According to the Nikkei Asia article, Russian authorities “have sought to entice Chinese investors to the Far East by offering them large plots of land on leases ranging from three to 49 years.” Chinese investors have the skills and knowledge to boost the efficiency of Russian farming (although Russian land is less productive for soybean production than the land of other major soybean producers, such as Brazil).
The Limits of Russia-China Soybean Trade
One local agribusiness executive has touted the potential for increased Russian soybean production and trade, stating that “with the proper investment the region could boost its soybean production to 15 million to 17 million tons per year, a quantity he claimed would be sufficient to completely squeeze U.S. soybeans out of the Chinese market.” But the reality is that production is likely to be more limited. Russia's current soybean production is small compared to leading producers such as Brazil or the United States. According to UN Comtrade data (see table below, figures in millions of USD), while there was a surge of Russian soybean imports into China from 2014 to 2015, and then another from 2017 to 2018, Russian soybeans have taken only a small amount of market share from Brazil and the United States over the past few years. The increase in Russian exports is substantial, but it comes from such a low base level that these exports are still far below the Brazilian and American figures. (The quick rebound of U.S. soybean imports in 2020 is likely the result of the U.S.-China Phase One trade agreement.)
Chinese soybean imports by year, from selected countries (figures in millions of USD)
And one study that looked at this issue expressed skepticism about the potential here, noting that: “The current Sino-Russian agricultural agreement has little chance of increasing soybean production because of tariffs, unstable regulatory policies, and restrictions on seeds and labor.”
Can Russia and China Maintain Good (Trade) Relations?
As much as businesses and some government leaders would like to deepen Russia-China economic relations here, the reality may be less promising.
At the end of 2020, Russia introduced a 30 percent tariff on soybean exports to secure domestic supplies and stabilize domestic prices. Chinese media reports noted (link in Chinese) that the export tariffs would not have much impact on the Chinese market because Russian soybeans still make up a small fraction (less than 1 percent, link in Chinese) of China's soybean imports. But where there is trade, trade tensions are always a possibility. (Perhaps looking to diversify further, in 2020 China signed an agreement with Tanzania to import soybeans, the first of its kind with an African country, although this agreement is unlikely to change the overall dynamic much because soybean production in Africa is low.)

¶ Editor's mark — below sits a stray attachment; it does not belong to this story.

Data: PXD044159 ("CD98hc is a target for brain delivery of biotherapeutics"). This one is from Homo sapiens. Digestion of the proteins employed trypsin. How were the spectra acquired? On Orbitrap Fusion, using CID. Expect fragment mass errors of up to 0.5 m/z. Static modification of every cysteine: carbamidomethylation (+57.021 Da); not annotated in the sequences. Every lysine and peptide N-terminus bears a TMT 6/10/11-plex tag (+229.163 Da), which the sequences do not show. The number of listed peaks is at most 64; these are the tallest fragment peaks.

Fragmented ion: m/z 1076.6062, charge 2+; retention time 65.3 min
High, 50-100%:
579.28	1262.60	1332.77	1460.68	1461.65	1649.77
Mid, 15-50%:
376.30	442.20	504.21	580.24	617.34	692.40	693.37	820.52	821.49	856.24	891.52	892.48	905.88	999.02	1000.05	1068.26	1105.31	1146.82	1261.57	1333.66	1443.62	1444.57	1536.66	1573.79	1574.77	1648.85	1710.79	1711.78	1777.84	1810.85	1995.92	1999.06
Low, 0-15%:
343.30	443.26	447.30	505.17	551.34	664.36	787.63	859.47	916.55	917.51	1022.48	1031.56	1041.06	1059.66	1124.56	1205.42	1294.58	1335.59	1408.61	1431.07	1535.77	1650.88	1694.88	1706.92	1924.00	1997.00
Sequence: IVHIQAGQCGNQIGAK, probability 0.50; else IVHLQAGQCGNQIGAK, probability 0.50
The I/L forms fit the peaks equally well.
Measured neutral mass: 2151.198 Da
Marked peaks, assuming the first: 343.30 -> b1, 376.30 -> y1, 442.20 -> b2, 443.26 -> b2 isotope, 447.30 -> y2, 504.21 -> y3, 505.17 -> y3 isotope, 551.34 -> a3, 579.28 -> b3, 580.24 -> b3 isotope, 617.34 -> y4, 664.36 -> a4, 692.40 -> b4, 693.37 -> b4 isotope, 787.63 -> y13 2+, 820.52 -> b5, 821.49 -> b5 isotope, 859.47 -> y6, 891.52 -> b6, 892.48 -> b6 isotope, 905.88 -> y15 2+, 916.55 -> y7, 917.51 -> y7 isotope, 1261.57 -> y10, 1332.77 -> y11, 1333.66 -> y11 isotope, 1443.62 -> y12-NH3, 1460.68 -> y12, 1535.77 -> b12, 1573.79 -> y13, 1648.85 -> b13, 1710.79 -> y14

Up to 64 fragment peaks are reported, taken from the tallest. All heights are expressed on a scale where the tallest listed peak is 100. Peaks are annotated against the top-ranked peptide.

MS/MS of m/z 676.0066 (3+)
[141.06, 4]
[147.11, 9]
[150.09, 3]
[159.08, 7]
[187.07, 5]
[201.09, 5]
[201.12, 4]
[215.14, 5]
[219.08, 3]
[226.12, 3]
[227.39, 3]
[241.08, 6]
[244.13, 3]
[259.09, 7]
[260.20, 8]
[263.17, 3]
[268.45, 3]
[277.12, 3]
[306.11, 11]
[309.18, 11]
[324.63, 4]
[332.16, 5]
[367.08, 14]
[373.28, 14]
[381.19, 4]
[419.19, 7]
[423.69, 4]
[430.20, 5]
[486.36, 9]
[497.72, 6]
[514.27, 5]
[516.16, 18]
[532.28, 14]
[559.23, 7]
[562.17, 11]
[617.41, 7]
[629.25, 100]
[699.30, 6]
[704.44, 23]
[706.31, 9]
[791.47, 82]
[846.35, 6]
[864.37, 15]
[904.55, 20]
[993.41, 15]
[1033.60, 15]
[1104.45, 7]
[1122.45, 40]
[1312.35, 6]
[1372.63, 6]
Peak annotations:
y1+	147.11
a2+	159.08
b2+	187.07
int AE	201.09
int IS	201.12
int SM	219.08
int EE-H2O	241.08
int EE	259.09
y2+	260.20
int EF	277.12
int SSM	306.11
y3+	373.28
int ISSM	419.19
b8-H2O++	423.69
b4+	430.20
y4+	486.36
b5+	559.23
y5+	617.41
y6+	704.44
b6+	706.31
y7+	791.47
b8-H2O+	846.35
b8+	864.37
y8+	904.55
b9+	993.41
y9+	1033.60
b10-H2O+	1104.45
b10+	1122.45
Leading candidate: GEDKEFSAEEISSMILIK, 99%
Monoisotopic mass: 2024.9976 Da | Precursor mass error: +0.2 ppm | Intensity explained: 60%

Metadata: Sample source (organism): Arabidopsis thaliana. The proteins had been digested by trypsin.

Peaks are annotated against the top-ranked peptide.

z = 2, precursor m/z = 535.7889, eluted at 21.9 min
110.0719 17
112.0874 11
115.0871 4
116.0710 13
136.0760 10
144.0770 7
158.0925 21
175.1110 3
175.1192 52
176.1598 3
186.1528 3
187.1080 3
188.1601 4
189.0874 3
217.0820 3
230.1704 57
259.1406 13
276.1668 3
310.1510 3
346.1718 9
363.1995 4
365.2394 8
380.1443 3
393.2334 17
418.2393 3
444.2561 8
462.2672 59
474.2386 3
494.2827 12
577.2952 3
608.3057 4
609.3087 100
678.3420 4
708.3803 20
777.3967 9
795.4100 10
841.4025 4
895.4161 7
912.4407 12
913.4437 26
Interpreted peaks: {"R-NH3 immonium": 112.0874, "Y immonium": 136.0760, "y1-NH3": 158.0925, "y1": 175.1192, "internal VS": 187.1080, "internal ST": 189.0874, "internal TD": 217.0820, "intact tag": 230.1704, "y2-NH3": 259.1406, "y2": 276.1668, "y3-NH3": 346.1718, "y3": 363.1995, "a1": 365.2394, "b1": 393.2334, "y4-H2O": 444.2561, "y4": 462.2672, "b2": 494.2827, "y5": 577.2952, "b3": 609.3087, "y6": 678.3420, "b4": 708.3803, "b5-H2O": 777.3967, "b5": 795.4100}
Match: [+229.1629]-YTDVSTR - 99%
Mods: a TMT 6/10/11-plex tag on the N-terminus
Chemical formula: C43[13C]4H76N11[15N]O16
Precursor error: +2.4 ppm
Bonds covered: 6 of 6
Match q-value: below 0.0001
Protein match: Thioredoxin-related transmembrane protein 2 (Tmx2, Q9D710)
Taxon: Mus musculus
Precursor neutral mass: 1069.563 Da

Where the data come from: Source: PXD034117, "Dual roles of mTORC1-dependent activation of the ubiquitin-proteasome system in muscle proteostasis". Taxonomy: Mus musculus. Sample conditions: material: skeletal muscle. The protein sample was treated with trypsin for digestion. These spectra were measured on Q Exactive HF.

More personal tensions are probably inevitable here as well. According to a BBC article, some Russians are unhappy with the influx of Chinese farmworkers, viewing China's Russia policy as “expansion” and feeling that China “threatened Russia's territorial integrity.” And a South China Morning Post article points to concerns regarding “the large influx of Chinese workers and a dissatisfaction with Chinese farming methods … like using too many pesticides and fertilisers.”
When both Russia and China are involved in something, there will be many people in the United States and other parts of the West who will immediately be concerned and suspicious. In the case of soybean production, the current amount of trade and investment, and the potential for growth, seem limited, and soybeans are not a product with many strategic implications. And while there is potential for Russia and China to deepen ties here, there is also a chance that it will lead to new tensions between them. As a result, at least at the moment, the chances of Russia-China soybean trade being the source of major geoeconomic strains seems slim.